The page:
Dr. Shiels also believes the family has a great opportunity to truly represent the fruit they grow that now includes Riesling, Cabernet Sauvignon, Merlot, Chardonnay, Cabernet Franc and Syrah. They launched Côte Bonneville winery with their signature Bordeaux blend, Côte Bonneville DuBrul Vineyard Red Wine, in 2001. Stan Clarke, who had been an integral part of the vineyard team since 1996, was the first winemaker until his passing in 2007. The Shiels’ daughter, Kerry, has been the winemaker since 2009 after receiving her Masters in Viticulture and Enology from U.C. Davis and working for winery powerhouses Joseph Phelps and Robert Mondavi, among others.

Taking all of the above into account, it is still remarkable that the team has been able to harvest six world-class quality varietals – something that would not only be impossible in many parts of Europe; it might even be illegal. Developing similar subtleties and nuances of premium Bordeaux, Burgundy, Northern Rhone and German wines in one location takes extreme dedication, maybe a miracle.

All the while, the Shiels family remains humble and appreciative for every accolade they, and the winemakers they sell to, receive. While on a vineyard tour in August, Dr. Shiels told a story about a trip Kerry took to Europe. He was almost overcome with emotion as he described her walking into a café in Barbaresco and seeing an empty bottle of Côte Bonneville on a shelf. When asked why it was perched there, the owner replied he had been told it was one of the world’s finest representations of a Bordeaux blend, and he agreed.

Today, you can find DuBrul fruit producing beautiful bottles from Owen Roe, Woodward Canyon, Rasa Vineyards and nearly a dozen others in the state making them a truly iconic vineyard.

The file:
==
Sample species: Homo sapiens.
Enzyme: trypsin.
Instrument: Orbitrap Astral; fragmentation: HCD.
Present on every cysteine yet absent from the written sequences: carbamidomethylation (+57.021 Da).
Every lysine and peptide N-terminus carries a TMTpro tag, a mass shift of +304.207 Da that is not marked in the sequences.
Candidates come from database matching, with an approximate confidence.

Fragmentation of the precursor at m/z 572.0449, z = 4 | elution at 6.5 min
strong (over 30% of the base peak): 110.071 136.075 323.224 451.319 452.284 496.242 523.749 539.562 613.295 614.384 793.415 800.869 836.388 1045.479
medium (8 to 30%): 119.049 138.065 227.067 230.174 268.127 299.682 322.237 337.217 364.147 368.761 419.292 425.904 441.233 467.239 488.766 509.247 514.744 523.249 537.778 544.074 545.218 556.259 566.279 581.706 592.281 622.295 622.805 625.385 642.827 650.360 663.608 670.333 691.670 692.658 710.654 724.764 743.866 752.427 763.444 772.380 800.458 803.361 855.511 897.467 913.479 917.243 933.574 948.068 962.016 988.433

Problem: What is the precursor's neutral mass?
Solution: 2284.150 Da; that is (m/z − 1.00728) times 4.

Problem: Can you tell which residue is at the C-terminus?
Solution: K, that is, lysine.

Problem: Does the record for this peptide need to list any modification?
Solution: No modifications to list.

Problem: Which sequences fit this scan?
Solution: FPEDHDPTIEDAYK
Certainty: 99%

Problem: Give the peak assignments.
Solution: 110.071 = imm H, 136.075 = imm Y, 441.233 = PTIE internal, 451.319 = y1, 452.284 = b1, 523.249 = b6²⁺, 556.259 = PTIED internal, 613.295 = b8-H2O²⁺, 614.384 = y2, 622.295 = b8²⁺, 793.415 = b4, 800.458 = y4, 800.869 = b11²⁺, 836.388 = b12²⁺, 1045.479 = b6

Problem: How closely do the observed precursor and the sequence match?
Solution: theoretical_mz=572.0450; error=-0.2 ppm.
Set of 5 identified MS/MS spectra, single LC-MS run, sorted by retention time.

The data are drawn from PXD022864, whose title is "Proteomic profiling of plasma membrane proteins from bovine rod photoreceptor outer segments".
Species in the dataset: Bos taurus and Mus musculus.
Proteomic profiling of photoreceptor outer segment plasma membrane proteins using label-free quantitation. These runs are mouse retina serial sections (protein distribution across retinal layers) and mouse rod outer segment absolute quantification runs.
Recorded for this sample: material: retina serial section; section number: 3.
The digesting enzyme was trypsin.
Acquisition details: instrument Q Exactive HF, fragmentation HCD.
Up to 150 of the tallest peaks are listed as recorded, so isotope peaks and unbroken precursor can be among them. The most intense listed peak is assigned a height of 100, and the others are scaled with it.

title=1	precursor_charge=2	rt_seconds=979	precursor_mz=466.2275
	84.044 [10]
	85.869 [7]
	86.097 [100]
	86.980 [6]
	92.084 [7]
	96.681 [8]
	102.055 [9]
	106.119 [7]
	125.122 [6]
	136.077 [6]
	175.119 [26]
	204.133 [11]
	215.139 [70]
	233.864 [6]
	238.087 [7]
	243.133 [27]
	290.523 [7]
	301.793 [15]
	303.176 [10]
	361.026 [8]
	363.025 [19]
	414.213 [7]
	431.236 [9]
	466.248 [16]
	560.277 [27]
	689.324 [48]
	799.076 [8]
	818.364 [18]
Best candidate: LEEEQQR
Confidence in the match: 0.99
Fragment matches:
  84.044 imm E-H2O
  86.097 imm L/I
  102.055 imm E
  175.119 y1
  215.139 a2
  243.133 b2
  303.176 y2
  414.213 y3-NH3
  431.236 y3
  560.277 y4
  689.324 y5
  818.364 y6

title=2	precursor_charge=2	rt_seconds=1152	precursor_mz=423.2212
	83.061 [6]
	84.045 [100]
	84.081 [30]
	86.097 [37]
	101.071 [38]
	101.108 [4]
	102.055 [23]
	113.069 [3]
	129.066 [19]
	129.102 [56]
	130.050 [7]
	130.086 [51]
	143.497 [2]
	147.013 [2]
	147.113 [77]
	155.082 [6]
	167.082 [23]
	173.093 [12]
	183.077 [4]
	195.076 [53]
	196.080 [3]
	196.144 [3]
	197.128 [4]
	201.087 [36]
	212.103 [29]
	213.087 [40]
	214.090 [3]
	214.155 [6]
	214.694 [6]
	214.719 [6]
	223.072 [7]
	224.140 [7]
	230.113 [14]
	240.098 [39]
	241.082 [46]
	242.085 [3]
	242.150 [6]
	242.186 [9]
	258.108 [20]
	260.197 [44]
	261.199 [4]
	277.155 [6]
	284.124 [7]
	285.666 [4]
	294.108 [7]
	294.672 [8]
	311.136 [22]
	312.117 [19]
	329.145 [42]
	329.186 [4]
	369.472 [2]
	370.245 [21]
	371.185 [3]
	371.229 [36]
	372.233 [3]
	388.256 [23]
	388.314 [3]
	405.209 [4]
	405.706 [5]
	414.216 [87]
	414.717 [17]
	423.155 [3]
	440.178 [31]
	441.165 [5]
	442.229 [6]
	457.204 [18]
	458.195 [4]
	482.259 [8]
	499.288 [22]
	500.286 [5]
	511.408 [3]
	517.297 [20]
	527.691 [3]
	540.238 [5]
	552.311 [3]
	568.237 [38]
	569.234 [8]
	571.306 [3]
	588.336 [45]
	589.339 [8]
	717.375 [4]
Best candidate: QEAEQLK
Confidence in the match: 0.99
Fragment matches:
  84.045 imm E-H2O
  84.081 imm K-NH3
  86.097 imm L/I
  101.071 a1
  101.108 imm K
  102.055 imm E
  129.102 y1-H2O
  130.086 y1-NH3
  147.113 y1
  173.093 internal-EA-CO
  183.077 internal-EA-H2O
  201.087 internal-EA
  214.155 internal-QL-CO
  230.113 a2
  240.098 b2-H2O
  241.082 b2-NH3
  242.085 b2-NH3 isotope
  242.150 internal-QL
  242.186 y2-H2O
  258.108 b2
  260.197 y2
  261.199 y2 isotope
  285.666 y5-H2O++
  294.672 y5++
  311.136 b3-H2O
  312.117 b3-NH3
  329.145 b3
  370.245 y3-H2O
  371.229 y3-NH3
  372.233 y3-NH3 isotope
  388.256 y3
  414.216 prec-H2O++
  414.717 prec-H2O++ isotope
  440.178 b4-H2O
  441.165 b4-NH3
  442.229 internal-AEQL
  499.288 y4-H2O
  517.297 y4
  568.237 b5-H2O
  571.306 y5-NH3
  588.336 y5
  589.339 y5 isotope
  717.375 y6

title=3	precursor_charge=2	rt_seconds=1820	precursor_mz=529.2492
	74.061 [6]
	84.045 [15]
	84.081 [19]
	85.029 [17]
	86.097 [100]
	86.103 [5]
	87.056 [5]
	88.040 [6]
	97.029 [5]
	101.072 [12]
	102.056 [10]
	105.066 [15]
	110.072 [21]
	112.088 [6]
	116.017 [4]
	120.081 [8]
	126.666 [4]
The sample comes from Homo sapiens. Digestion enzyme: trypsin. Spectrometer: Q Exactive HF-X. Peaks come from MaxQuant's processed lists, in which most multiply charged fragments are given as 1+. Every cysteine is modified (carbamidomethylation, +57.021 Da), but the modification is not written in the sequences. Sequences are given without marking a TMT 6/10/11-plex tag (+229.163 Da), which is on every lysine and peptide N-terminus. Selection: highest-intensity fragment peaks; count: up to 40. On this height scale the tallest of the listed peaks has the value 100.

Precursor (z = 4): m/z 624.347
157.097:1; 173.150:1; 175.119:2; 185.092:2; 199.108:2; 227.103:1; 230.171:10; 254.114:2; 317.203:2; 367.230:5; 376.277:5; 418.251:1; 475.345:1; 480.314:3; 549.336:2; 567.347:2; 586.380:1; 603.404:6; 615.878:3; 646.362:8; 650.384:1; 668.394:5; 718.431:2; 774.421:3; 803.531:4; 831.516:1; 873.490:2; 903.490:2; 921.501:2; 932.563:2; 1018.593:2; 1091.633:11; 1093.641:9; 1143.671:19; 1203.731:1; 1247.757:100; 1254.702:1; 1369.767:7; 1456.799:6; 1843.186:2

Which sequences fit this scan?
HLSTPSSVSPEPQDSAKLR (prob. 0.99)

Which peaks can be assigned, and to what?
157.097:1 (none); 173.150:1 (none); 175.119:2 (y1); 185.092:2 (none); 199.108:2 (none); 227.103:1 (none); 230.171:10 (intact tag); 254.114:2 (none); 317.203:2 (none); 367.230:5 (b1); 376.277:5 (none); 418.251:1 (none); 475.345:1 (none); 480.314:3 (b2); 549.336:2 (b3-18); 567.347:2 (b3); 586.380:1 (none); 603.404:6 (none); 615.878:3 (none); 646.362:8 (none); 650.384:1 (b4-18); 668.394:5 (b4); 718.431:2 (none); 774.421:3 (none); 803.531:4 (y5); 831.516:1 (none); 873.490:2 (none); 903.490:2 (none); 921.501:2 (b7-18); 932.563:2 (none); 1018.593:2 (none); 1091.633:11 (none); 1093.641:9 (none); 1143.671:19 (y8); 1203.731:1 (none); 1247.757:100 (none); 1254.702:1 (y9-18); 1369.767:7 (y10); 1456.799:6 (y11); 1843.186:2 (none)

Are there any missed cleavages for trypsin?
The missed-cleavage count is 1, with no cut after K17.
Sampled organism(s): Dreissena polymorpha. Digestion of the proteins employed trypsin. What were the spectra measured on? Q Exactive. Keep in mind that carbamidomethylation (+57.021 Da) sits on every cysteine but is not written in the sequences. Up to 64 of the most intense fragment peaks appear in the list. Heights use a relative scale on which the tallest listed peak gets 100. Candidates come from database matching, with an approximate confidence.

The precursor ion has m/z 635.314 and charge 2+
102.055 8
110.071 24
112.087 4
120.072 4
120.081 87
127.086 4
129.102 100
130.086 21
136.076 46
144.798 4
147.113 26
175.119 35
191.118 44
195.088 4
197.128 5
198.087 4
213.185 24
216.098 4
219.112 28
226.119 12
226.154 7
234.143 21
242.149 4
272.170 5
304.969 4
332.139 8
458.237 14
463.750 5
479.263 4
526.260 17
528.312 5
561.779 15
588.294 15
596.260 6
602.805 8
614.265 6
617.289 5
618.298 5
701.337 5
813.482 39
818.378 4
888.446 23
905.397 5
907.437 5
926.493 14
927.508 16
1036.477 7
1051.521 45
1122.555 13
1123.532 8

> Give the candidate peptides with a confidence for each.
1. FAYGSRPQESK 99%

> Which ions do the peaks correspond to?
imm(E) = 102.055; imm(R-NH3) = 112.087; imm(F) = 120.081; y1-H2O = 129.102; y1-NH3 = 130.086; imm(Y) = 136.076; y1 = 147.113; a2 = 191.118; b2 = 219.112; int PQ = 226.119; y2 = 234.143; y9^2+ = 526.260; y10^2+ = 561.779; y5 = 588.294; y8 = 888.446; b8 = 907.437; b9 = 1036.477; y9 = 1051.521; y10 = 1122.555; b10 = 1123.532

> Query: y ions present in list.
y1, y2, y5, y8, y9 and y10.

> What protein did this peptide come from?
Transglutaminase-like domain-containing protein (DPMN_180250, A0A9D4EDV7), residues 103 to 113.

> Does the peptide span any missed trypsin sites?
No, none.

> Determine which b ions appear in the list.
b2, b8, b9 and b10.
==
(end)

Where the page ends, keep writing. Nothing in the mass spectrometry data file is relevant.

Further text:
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Editor’s Note: The uniqueness of DuBrul Vineyard displays itself distinctly in the resulting wines. Regardless of the producer, DuBrul is marked by the soft feel of its tannins that belie their underlying structure. The result is wines that seduce with sophistication and restraint rather than overwhelming with sheer power. Reviews below, as always, by Sean P. Sullivan.

Côte Bonneville Chardonnay DuBrul Vineyard Yakima Valley 2010 $50 (Exceptional) Lightly aromatic with spice, coconut and other tropical fruit along with whiffs of stone fruit. It’s full bodied, rich and textured with a creamy rich feel and a long, lingering finish. 100% Chardonnay. Aged 17 months in French oak (57% new) with full malolactic fermentation. 14.1% alcohol. 162 cases produced.

Côte Bonneville Estate Bottled Syrah DuBrul Vineyard Yakima Valley 2010 $75 (Exceptional) Draws you into the glass with a complex medley of mineral, cherry, blue fruit, earth, herbs, and dusty chocolate. The palate is textured and restrained in feel with sultry fruit flavors. A delicious bottle that speaks distinctly of this vineyard. 100% Syrah. Aged 20 months in two year old French oak. 14.7% alcohol. 150 cases produced.

Côte Bonneville Carriage House Red Wine DuBrul Vineyard Yakima Valley 2008 $50 (Exceptional) Aromatically it brings high toned floral notes, Chukar Cherries, olive, anise, and moist soil after a warm summer rain. The palate shows impeccable elegance and restraint with silky tannins and lithe fruit flavors. Lingers for a long finish. 65% Cabernet Sauvignon, 23% Merlot, and 12% Cabernet Franc. Aged 20 months in French oak (64% new). 14.7% alcohol. 686 cases produced.